I’ve been fortunate enough to cover and talk to some of the most creative musicians working in the industry today. Most of them I’ve listened to before, but when a friend of mine (the same one who helped me interview M83) sent me a music video to cover this week, I was perplexed. It has less than 5,000 views (as of July 30th) and an ominous thumbnail. But clicking on it was one of the best decisions I’ve made this year. This is sym fera. And they’ve given listeners this year’s most mysterious music video so far:
DISSECTING THE VIDEO
A mysterious music video like this isn’t exactly common. Rolling Stone called this track “one of the year’s best slow burns,” and that analysis is spot on. The tension built in the track is one thing, but when coupled with the visual of their new music video, it becomes downright chilling. Chilling in the best kind of way.
It opens on a moving shot of man, frozen in time, in the midst of shaving his face. We move shot to shot, slowly revolving around each figure. A child takes another in a headlock. A clean-shaven man adjusts his tie. A nervous man points a pistol. A woman squirms, mouth agape. All the while, the video is interjecting jagged, quick shots of men holding weapons, or men shaking hands. The entire video is filled with long, hanging stills with loaded themes of corruption, violence, and power. Director Alexander Brown does all of this in just a smidge over four minutes.
The layering of piano melodies offers a hauntingly orchestral sound. The vocals are reminiscent of Hozier and Jeff Buckley, but the cryptic nature of the song and video turns the instrumentation more mystical, and the vocals more bizarre.
WHO IS SYM FERA?
The group themselves is just as mysterious as their new music video, and they told me about how their song “is about corruption, specifically about how corruption of the individual can lead to corruption of the state and the globe. It matters what kinds of people are granted great power, so the video is a collage of one powerful man’s memories and fantasies as he goes about his morning routine getting dressed. These private mental moments reveal much about who he really is, and yet they are always by definition inaccessible to everyone with which he interacts, and over which he exerts influence.”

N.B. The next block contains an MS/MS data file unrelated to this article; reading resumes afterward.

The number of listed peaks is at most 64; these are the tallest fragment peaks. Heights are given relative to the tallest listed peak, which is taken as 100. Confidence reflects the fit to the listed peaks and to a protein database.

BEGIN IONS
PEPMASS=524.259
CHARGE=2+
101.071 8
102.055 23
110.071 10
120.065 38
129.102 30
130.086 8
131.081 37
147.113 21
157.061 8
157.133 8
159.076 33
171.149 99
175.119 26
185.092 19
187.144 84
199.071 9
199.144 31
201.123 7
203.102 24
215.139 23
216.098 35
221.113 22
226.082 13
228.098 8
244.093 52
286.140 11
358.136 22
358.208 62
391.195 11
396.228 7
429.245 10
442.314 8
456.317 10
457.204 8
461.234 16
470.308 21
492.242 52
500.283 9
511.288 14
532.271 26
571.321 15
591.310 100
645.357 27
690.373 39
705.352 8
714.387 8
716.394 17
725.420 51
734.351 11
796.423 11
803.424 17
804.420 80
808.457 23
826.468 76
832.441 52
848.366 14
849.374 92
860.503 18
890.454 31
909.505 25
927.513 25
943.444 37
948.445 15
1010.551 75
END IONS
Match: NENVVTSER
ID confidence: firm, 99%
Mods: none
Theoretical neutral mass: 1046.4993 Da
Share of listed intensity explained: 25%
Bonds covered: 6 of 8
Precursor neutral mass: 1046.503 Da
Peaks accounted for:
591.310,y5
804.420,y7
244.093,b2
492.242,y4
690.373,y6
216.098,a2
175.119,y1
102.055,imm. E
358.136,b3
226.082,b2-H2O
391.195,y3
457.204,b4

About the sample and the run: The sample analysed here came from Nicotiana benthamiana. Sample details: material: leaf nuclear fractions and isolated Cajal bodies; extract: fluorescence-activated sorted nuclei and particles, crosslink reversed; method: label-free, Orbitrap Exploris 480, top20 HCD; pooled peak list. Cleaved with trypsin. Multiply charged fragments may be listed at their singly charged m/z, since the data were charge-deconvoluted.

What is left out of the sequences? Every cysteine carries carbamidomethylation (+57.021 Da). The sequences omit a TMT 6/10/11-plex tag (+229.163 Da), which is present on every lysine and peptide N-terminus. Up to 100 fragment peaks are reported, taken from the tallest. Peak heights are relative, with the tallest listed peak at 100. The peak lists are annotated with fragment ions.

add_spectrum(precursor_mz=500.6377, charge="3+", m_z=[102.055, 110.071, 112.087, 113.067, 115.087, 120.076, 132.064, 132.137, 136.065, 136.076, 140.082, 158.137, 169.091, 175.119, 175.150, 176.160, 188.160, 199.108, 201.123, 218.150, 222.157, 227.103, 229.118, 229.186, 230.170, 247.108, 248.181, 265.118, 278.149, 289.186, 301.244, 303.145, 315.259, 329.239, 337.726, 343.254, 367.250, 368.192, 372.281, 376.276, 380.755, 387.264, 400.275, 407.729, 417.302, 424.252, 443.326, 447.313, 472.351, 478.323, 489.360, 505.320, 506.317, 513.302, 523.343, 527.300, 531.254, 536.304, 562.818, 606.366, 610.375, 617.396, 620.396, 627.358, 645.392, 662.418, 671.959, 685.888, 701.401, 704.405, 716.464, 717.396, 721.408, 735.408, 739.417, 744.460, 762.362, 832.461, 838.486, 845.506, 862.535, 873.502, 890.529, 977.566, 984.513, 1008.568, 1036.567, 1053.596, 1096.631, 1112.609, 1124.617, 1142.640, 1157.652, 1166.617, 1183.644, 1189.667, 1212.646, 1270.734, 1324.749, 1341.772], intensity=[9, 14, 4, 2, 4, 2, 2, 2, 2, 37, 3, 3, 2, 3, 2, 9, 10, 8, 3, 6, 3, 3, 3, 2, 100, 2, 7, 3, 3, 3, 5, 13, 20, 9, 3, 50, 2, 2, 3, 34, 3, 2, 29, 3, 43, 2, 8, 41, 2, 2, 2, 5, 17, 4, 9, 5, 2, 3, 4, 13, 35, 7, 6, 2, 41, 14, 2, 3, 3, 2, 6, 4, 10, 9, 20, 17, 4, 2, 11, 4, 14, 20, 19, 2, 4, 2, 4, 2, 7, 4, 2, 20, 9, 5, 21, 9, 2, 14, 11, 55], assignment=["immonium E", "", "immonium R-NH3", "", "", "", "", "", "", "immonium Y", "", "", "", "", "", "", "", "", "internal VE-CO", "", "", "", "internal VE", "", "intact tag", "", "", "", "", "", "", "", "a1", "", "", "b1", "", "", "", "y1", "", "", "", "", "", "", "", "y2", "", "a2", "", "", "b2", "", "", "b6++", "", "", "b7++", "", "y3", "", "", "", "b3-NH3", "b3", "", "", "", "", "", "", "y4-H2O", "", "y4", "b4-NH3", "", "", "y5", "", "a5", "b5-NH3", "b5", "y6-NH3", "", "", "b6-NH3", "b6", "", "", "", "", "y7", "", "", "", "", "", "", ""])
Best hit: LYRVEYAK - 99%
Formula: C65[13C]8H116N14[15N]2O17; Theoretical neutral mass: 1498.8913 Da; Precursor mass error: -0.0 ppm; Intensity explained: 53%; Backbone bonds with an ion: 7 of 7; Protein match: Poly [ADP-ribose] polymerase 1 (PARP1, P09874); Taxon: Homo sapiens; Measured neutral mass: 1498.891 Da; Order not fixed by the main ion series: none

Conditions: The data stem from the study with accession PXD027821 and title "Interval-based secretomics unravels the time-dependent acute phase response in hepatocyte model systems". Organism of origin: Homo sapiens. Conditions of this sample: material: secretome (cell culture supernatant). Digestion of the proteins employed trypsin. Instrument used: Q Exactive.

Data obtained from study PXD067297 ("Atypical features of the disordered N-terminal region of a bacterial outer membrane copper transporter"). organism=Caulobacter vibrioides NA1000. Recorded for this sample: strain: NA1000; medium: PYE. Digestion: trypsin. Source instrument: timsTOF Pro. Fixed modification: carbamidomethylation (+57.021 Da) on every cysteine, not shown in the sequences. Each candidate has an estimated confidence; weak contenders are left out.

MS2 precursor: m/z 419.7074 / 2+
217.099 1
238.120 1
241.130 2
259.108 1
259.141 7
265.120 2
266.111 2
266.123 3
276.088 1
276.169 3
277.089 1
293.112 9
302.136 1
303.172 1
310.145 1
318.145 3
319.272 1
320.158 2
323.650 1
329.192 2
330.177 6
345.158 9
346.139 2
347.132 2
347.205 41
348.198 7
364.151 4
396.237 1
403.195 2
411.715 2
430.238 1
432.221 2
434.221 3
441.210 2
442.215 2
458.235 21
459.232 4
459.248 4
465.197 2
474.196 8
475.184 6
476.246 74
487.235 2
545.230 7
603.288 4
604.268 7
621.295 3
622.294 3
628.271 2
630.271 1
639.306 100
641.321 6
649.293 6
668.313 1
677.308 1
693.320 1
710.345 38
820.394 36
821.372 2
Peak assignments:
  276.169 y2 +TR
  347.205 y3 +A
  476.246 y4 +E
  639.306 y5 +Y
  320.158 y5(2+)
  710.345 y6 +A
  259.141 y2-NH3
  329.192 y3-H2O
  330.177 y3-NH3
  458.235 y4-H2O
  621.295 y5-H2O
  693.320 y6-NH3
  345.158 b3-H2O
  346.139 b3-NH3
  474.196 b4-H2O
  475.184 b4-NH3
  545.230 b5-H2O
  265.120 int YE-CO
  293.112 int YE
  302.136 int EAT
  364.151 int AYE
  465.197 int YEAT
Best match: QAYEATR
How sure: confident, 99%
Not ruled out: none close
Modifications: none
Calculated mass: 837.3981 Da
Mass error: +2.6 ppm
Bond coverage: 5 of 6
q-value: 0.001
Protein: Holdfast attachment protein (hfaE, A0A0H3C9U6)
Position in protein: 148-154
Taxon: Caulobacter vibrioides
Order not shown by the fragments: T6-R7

When I think of other mysterious music videos I’ve stumbled upon, “Rock Bottom” by King Krule or “There, There” by Radiohead come to mind. They’re eerie in their nature, featuring unsettling visuals and dark undertones. They left me feeling both fearful and captivated. “little things,” however, has left me pleasantly frightened, the type of fear you can’t bear to look away from.
Their original music video for “darkness visible” seemed impossible to top in terms of eeriness, but their 2020 work is pushing the boundary of how dark their themes and messages can be.
When asked about where they draw inspiration from, sym fera had this to say:
“Sometimes we can overhear the music coming from other rooms, and it makes us feel less alone. And eventually, we get this silly idea that, maybe, we could make some music of our own. Maybe those minds in those other rooms might hear it, and maybe they’ll feel something. We’ll never get inside their rooms, and they’ll never get inside ours. But the walls are just thin enough that there is music. So, maybe that’s something.”
About the Author/s
Jack Oliver is an aspiring writer, and is so thrilled to be part of The Digest's team. He also works as an editor at GenZ Publishing. Previous accolades include a published play by Lazy Bee Scripts ("Coming of Age").